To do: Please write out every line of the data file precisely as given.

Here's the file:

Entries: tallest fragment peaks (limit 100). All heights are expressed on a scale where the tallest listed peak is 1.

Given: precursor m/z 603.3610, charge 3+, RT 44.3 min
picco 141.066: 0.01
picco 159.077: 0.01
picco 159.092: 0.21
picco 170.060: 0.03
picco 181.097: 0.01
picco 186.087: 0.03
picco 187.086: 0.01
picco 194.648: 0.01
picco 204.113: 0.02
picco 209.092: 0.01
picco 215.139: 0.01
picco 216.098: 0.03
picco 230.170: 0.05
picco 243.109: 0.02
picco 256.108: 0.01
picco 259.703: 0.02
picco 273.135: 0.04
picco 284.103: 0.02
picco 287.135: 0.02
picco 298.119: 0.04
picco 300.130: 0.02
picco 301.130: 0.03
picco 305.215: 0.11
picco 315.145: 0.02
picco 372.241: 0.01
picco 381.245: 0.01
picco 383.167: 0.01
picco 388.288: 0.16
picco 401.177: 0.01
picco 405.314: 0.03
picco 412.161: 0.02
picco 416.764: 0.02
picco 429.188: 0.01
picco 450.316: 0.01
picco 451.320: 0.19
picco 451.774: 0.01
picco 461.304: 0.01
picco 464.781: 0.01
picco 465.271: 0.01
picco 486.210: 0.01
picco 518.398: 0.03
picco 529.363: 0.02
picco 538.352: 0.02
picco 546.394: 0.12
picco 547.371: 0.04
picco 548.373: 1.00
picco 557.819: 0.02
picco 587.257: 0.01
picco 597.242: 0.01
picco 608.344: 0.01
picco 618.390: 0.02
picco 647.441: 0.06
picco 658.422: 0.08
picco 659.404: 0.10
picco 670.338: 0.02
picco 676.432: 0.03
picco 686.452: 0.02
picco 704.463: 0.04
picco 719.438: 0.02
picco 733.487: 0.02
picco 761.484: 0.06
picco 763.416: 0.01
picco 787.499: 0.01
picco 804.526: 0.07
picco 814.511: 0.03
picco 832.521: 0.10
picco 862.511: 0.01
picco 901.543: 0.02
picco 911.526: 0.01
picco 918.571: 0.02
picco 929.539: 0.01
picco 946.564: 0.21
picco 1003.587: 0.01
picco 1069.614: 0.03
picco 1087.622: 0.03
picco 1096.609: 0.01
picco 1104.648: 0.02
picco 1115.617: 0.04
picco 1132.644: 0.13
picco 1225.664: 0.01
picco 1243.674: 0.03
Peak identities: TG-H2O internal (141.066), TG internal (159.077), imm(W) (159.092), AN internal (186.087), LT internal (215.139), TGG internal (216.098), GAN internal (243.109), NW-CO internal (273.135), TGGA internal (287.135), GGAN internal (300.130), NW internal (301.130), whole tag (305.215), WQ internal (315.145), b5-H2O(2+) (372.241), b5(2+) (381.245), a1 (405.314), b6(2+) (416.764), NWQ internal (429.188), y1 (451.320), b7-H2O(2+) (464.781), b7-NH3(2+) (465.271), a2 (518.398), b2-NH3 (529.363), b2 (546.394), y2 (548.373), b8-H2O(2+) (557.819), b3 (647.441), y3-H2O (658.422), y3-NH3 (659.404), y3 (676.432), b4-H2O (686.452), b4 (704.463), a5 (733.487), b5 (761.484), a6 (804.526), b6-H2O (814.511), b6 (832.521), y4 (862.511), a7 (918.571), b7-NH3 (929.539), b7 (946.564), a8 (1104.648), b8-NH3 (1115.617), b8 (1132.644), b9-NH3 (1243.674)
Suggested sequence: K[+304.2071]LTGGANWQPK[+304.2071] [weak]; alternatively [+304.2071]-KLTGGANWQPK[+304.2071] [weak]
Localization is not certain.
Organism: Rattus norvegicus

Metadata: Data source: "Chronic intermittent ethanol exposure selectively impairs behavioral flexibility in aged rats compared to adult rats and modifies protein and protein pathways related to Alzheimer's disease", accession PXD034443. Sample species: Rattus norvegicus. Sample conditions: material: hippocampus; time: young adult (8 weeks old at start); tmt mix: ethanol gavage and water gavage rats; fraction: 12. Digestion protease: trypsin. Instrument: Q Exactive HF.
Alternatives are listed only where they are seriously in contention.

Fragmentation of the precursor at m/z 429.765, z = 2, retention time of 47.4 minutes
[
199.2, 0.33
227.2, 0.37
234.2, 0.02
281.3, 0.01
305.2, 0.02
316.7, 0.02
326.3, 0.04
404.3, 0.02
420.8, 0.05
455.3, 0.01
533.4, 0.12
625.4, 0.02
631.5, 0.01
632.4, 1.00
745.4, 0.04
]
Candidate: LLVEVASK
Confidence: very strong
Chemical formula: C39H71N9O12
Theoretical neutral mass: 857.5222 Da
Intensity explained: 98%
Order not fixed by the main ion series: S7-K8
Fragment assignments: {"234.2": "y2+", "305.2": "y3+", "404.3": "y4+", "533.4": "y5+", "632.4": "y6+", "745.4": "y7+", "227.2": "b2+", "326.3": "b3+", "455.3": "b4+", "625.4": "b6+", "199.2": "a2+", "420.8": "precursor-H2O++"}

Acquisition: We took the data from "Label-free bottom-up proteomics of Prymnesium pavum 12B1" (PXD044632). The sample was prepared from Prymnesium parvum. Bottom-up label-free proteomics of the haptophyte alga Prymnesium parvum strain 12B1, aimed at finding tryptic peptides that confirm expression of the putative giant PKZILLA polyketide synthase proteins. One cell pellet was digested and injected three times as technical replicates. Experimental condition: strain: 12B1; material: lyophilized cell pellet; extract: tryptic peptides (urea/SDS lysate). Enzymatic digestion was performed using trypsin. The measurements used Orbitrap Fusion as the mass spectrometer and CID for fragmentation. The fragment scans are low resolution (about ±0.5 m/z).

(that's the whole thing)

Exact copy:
Entries: tallest fragment peaks (limit 100). All heights are expressed on a scale where the tallest listed peak is 1.

Given: precursor m/z 603.3610, charge 3+, RT 44.3 min
picco 141.066: 0.01
picco 159.077: 0.01
picco 159.092: 0.21
picco 170.060: 0.03
picco 181.097: 0.01
picco 186.087: 0.03
picco 187.086: 0.01
picco 194.648: 0.01
picco 204.113: 0.02
picco 209.092: 0.01
picco 215.139: 0.01
picco 216.098: 0.03
picco 230.170: 0.05
picco 243.109: 0.02
picco 256.108: 0.01
picco 259.703: 0.02
picco 273.135: 0.04
picco 284.103: 0.02
picco 287.135: 0.02
picco 298.119: 0.04
picco 300.130: 0.02
picco 301.130: 0.03
picco 305.215: 0.11
picco 315.145: 0.02
picco 372.241: 0.01
picco 381.245: 0.01
picco 383.167: 0.01
picco 388.288: 0.16
picco 401.177: 0.01
picco 405.314: 0.03
picco 412.161: 0.02
picco 416.764: 0.02
picco 429.188: 0.01
picco 450.316: 0.01
picco 451.320: 0.19
picco 451.774: 0.01
picco 461.304: 0.01
picco 464.781: 0.01
picco 465.271: 0.01
picco 486.210: 0.01
picco 518.398: 0.03
picco 529.363: 0.02
picco 538.352: 0.02
picco 546.394: 0.12
picco 547.371: 0.04
picco 548.373: 1.00
picco 557.819: 0.02
picco 587.257: 0.01
picco 597.242: 0.01
picco 608.344: 0.01
picco 618.390: 0.02
picco 647.441: 0.06
picco 658.422: 0.08
picco 659.404: 0.10
picco 670.338: 0.02
picco 676.432: 0.03
picco 686.452: 0.02
picco 704.463: 0.04
picco 719.438: 0.02
picco 733.487: 0.02
picco 761.484: 0.06
picco 763.416: 0.01
picco 787.499: 0.01
picco 804.526: 0.07
picco 814.511: 0.03
picco 832.521: 0.10
picco 862.511: 0.01
picco 901.543: 0.02
picco 911.526: 0.01
picco 918.571: 0.02
picco 929.539: 0.01
picco 946.564: 0.21
picco 1003.587: 0.01
picco 1069.614: 0.03
picco 1087.622: 0.03
picco 1096.609: 0.01
picco 1104.648: 0.02
picco 1115.617: 0.04
picco 1132.644: 0.13
picco 1225.664: 0.01
picco 1243.674: 0.03
Peak identities: TG-H2O internal (141.066), TG internal (159.077), imm(W) (159.092), AN internal (186.087), LT internal (215.139), TGG internal (216.098), GAN internal (243.109), NW-CO internal (273.135), TGGA internal (287.135), GGAN internal (300.130), NW internal (301.130), whole tag (305.215), WQ internal (315.145), b5-H2O(2+) (372.241), b5(2+) (381.245), a1 (405.314), b6(2+) (416.764), NWQ internal (429.188), y1 (451.320), b7-H2O(2+) (464.781), b7-NH3(2+) (465.271), a2 (518.398), b2-NH3 (529.363), b2 (546.394), y2 (548.373), b8-H2O(2+) (557.819), b3 (647.441), y3-H2O (658.422), y3-NH3 (659.404), y3 (676.432), b4-H2O (686.452), b4 (704.463), a5 (733.487), b5 (761.484), a6 (804.526), b6-H2O (814.511), b6 (832.521), y4 (862.511), a7 (918.571), b7-NH3 (929.539), b7 (946.564), a8 (1104.648), b8-NH3 (1115.617), b8 (1132.644), b9-NH3 (1243.674)
Suggested sequence: K[+304.2071]LTGGANWQPK[+304.2071] [weak]; alternatively [+304.2071]-KLTGGANWQPK[+304.2071] [weak]
Localization is not certain.
Organism: Rattus norvegicus

Metadata: Data source: "Chronic intermittent ethanol exposure selectively impairs behavioral flexibility in aged rats compared to adult rats and modifies protein and protein pathways related to Alzheimer's disease", accession PXD034443. Sample species: Rattus norvegicus. Sample conditions: material: hippocampus; time: young adult (8 weeks old at start); tmt mix: ethanol gavage and water gavage rats; fraction: 12. Digestion protease: trypsin. Instrument: Q Exactive HF.
Alternatives are listed only where they are seriously in contention.

Fragmentation of the precursor at m/z 429.765, z = 2, retention time of 47.4 minutes
[
199.2, 0.33
227.2, 0.37
234.2, 0.02
281.3, 0.01
305.2, 0.02
316.7, 0.02
326.3, 0.04
404.3, 0.02
420.8, 0.05
455.3, 0.01
533.4, 0.12
625.4, 0.02
631.5, 0.01
632.4, 1.00
745.4, 0.04
]
Candidate: LLVEVASK
Confidence: very strong
Chemical formula: C39H71N9O12
Theoretical neutral mass: 857.5222 Da
Intensity explained: 98%
Order not fixed by the main ion series: S7-K8
Fragment assignments: {"234.2": "y2+", "305.2": "y3+", "404.3": "y4+", "533.4": "y5+", "632.4": "y6+", "745.4": "y7+", "227.2": "b2+", "326.3": "b3+", "455.3": "b4+", "625.4": "b6+", "199.2": "a2+", "420.8": "precursor-H2O++"}

Acquisition: We took the data from "Label-free bottom-up proteomics of Prymnesium pavum 12B1" (PXD044632). The sample was prepared from Prymnesium parvum. Bottom-up label-free proteomics of the haptophyte alga Prymnesium parvum strain 12B1, aimed at finding tryptic peptides that confirm expression of the putative giant PKZILLA polyketide synthase proteins. One cell pellet was digested and injected three times as technical replicates. Experimental condition: strain: 12B1; material: lyophilized cell pellet; extract: tryptic peptides (urea/SDS lysate). Enzymatic digestion was performed using trypsin. The measurements used Orbitrap Fusion as the mass spectrometer and CID for fragmentation. The fragment scans are low resolution (about ±0.5 m/z).